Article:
The recent announcement of Apple’s two iOS smartphones — the iPhone 6 Plus and the iPhone 6 — raises the stakes for the company as it tries to stay competitive with the ever expanding Android universe. While Apple’s new phones aren’t revolutionary, their upgraded specifications should convince most iPhone users to stay in the fold, lest they become tempted by high end Android models from Samsung or LG. Even some of the recent Windows Phone models look promising, despite the mobile operating system’s inability to gain any tangible market share.
What follows is a closer look at both new iPhones, their new features, and how they are able to leverage some of the enhancements in iOS 8.
A Sharper Display and Larger Touchscreen Highlight the iPhone 6 Plus
The most striking aspect of the new iPhone 6 Plus is its large 5.5-inch touchscreen — Apple’s biggest yet on a smartphone. The added screen real estate is probably a direct result of trying to stay competitive with the large screens on the latest models of the Samsung Galaxy Note and the LG G3, which are two of most popular examples of high end Android smartphones. The Retina HD display on the larger iPhone 6 comes in at a stunning 1920×1080 resolution, sure to please most consumers of streamed video content.
Additionally, the display on both iPhone 6 models features higher constrast “dual domain” pixels that allow viewing from wider angles than before. The thinner display also means the new iPhones are the most slender yet from Apple. Enhanced polarization promises better viewability in high sunlight conditions as well.
The 4.7-inch display on the smaller iPhone 6 is still capable of resolutions of 1374 x 750. The iPhone 6’s sports a 326 ppi resolution compared to the 401 ppi resolution on the iPhone 6 Plus. The better resolution on the larger iPhone 6 means that landscape orientation is finally supported on the home screen and in some Apple native apps — namely Mail, Calendar, and Stocks.
Both Models of the iPhone 6 Sport a Faster Processor
No matter the iPhone 6 model, it contains a 64-bit microprocessor architecture powered by Apple’s new A8 chip. The M8 motion co-processor theoretically improves the iPhone’s analyzing the various sensors contained in the smartphone. Even a barometer is included in the new smartphone design, giving an opportunity for iOS weather app developers to check atmospheric pressure in real time.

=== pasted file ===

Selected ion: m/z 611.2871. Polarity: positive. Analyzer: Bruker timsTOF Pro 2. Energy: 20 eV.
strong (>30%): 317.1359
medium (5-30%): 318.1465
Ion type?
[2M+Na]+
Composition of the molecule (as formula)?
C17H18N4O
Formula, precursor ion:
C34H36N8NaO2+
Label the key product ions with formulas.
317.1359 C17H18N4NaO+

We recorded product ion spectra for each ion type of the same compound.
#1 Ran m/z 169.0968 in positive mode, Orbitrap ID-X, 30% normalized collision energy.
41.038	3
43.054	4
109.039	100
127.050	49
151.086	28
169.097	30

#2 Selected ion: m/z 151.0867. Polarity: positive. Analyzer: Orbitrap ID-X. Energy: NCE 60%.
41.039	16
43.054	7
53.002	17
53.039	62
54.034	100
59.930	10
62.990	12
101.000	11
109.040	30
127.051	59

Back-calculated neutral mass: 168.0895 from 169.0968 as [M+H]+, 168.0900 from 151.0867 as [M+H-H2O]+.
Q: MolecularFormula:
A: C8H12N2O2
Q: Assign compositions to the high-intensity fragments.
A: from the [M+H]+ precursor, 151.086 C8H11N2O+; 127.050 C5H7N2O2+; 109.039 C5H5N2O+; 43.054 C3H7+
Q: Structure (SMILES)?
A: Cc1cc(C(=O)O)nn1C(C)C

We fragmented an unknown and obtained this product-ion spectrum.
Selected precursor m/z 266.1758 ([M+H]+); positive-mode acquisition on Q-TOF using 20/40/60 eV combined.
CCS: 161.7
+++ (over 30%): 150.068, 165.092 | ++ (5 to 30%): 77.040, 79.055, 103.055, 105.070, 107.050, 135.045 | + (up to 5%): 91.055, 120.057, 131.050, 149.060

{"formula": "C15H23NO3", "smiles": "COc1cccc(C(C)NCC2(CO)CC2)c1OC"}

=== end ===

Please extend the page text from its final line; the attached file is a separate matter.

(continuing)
Both the iPhone 6’s CPU and the GPU used for graphics processing rates significantly higher than the iPhone 5. The GPU improvements will definitely make gamers and those who enjoying watching movies and other rich media content on their iPhone very happy.
Even with this additional computing horsepower, Apple claims that battery life is actually improved with the iPhone 6. Cupertino’s secret apparently resides in the enhanced power efficiency of the A8’s design. The A8 enjoys up to 50 percent better energy efficiency than the A7 chip used in older iPhone models.
Enhanced Camera Another Highlight of the New iPhone
Both iPhone 6 models feature an enhanced iSight camera that takes full advantage of the smartphone’s new A8 chip. Many of these improvements come into play when shooting video. It is now possible to capture 1080p HD video at 60 frames per second, 240 fps slow-motion video, and time-lapse photography using the iPhone 6’s camera.
It appears the golden age of the amateur videographer has now dawned.
Both the rear-facing and the front-facing FaceTime HD cameras garnered improved functionality, including better face detection and light capture. Easy to use exposure controls also let iPhone owners take the best possible images no matter what camera they are using.
In short, Apple’s hoping that the iPhone 6 and iPhone 6 Plus bring enough to the table to keep its current customer base from leaving the roost in favor of the latest Samsung and LG Android phones. The improved horsepower of the A8 chip gives the enhanced camera and other hardware features the ability to shine while still making battery life a priority. Apple may not convert any Android owners with their new iPhone, but they are definitely giving Android smartphone manufacturers something to ponder.
Photo Credit: Waldemar Brown